Drachma History

Drachma History

I thought I would share some Drachma history with you in hopes that it will help explain not only the images you will see on our products but why it's an important part of the Greek culture. Most people don't know that the Drachma was one of the world's earliest coins. The Drachma was removed from circulation once before but was brought back in the early 1830s with the restoration of Greek Independence. It was then replaced with the Euro in 2002.

As I have mentioned on the website, Drachma's name derives from the Greek verb meaning "to grasp", and it was often decorated with national heroes and fighters of the Greek Revolution of 1821. Each city would mint its own Drachma and have them stamped with recognizable symbols of the city, along with suitable inscriptions, and they would often be referred to either by the name of the city or or the image depicted. It's an interesting fact that Drachma was the most widely circulated coin in the world prior to the time of Alexander the Great. After Alexander the Great's conquests, the name drachma was used in many of the Hellenistic kingdoms in the Middle East. The Arabic unit of currency known as dirham inherited it's name from the drachma; the dirham is still the name of the official currencies of Morocco and the United Arab Emirates.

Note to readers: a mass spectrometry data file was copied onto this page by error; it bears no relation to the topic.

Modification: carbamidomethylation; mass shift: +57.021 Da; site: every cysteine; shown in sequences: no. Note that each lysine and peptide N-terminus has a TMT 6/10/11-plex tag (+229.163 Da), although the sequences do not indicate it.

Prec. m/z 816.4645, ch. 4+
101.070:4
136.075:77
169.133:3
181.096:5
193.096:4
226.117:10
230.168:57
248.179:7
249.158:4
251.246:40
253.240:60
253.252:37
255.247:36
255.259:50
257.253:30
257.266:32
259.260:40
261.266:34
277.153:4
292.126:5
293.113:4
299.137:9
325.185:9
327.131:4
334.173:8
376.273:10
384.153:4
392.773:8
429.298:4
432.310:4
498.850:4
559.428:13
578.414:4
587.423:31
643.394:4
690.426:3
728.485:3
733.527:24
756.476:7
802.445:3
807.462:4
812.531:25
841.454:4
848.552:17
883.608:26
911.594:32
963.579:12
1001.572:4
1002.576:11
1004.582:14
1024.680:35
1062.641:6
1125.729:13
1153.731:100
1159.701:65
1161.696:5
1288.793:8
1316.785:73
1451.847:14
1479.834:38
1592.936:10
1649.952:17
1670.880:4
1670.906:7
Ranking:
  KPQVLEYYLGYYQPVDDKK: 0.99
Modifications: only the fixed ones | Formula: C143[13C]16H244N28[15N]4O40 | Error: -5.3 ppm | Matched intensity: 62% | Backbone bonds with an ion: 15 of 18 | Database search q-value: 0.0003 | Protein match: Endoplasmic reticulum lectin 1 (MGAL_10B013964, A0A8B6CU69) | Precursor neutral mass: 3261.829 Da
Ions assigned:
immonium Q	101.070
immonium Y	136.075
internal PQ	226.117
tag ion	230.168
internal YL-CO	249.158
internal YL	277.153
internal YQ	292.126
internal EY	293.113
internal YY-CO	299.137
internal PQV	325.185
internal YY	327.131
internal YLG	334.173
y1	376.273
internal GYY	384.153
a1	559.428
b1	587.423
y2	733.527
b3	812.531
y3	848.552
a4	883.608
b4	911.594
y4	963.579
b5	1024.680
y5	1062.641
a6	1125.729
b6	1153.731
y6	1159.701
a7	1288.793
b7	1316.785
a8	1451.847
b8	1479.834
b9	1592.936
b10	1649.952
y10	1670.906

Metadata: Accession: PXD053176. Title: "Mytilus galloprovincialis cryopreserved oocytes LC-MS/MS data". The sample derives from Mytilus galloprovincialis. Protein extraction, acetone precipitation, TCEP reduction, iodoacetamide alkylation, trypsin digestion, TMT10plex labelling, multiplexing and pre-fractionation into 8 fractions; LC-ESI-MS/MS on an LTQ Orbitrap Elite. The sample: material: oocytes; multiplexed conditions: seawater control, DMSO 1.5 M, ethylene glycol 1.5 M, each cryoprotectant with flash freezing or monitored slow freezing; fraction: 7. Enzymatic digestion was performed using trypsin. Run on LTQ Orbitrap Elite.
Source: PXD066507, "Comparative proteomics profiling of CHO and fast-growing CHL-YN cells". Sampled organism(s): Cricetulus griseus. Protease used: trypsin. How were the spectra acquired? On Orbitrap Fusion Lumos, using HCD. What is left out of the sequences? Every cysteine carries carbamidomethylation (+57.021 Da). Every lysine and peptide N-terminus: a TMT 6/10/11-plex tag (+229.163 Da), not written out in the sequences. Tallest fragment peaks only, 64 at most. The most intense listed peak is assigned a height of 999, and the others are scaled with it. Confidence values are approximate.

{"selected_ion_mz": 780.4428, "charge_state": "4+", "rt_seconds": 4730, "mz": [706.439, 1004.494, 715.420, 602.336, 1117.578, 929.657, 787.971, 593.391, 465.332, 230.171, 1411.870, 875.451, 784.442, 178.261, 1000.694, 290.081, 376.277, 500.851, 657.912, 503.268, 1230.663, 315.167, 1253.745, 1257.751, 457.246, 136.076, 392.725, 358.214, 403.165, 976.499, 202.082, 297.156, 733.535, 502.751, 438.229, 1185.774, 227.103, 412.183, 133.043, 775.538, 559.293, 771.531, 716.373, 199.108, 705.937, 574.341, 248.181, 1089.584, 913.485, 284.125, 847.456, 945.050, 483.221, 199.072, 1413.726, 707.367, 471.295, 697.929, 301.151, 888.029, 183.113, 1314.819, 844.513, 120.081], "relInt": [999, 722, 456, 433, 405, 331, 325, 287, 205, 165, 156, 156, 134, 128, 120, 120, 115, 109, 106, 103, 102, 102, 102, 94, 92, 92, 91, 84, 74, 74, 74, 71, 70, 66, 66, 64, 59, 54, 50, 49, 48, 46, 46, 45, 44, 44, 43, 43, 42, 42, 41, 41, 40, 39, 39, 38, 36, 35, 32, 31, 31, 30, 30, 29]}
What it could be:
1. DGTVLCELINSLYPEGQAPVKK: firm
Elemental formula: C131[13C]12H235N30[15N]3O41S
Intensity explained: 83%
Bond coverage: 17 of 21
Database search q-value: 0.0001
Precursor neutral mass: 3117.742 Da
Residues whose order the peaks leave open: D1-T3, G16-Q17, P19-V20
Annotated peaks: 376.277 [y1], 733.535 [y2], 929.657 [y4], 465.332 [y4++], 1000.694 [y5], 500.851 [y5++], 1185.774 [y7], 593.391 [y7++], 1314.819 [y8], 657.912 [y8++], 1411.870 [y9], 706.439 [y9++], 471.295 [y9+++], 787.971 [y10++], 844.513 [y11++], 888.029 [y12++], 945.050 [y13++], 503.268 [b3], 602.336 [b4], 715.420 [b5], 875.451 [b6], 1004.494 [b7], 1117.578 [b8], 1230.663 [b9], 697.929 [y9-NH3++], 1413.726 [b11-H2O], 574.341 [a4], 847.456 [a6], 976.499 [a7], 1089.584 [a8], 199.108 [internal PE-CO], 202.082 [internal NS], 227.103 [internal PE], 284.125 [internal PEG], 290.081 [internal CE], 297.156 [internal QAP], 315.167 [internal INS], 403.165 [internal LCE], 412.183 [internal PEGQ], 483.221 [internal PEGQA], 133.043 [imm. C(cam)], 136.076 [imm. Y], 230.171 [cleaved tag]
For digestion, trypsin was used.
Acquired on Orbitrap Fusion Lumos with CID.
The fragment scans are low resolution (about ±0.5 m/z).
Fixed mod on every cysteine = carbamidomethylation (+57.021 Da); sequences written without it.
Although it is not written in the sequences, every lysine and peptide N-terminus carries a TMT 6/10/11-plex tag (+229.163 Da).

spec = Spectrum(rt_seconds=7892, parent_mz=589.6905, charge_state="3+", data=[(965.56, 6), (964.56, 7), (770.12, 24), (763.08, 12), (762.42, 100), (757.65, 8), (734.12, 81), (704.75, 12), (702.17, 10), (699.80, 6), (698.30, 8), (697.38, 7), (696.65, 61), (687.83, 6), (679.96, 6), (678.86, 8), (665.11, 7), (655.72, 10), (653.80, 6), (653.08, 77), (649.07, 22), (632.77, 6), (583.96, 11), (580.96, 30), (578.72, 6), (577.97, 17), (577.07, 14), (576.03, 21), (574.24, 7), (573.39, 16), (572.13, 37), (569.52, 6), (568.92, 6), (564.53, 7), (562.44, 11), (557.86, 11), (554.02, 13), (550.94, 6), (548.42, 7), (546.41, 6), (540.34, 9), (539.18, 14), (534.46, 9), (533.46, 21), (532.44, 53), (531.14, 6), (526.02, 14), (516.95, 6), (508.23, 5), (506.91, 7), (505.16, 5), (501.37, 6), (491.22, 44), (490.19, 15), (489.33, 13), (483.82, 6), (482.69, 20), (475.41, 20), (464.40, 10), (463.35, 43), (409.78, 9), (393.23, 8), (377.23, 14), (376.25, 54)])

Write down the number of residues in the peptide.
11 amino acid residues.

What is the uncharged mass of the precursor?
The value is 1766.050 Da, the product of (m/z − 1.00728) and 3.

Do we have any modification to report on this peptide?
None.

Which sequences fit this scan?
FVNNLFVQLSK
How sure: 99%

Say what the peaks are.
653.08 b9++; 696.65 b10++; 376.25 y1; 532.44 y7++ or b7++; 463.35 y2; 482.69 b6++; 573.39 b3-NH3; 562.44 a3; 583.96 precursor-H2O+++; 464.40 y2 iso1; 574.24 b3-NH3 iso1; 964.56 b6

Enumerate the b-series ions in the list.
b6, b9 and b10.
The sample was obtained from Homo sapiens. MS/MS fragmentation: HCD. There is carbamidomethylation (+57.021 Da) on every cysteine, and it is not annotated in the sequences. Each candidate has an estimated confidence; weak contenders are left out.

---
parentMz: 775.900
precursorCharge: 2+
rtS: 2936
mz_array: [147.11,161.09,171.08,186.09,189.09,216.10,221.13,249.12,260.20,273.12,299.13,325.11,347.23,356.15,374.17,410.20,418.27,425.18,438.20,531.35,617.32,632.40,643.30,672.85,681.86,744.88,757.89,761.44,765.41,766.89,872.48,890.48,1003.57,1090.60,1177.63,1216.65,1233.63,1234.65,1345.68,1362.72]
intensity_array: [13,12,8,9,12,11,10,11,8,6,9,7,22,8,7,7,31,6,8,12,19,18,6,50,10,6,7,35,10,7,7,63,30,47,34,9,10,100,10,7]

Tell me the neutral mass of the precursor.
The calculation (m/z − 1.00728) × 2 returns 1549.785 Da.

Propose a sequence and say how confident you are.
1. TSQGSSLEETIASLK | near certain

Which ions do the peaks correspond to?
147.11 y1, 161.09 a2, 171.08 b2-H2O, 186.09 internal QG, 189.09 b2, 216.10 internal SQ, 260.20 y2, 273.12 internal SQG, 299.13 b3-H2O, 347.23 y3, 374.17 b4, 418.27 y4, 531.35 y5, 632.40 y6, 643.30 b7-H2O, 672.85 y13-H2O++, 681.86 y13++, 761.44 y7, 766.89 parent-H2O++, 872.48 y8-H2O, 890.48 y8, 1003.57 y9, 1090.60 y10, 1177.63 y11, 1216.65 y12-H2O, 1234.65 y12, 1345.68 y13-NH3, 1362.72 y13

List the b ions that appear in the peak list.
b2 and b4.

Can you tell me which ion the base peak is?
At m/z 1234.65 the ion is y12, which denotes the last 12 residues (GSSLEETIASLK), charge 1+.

The Armenian dram also derives its name from the drachma. Today, Drachma has very little monetary value. Collectors pay a range of prices for Drachma coins and banknotes, but it's the Drachma's images that keep people intrigued. These are the images I use on our Drachma coasters. Our designs represent the Modern drachma coins that showed flags, crests, ancient sculpture, maps and other obvious Greek imagery. See our Greek Drachma Coasters. Please also remember to check out our Drachma inspired wall Medallions. I will also be selling a new T-shirt design soon.

There have been discussions lately about whether or not Drachma should make a comeback and replace the Euro. Several articles over the last few years in The New York Times, have discussed Greece returning to using Drachma and how it would affect local businesses and the economy. Some experts believe the economy would thrive again, others believe the opposite.

What do you think?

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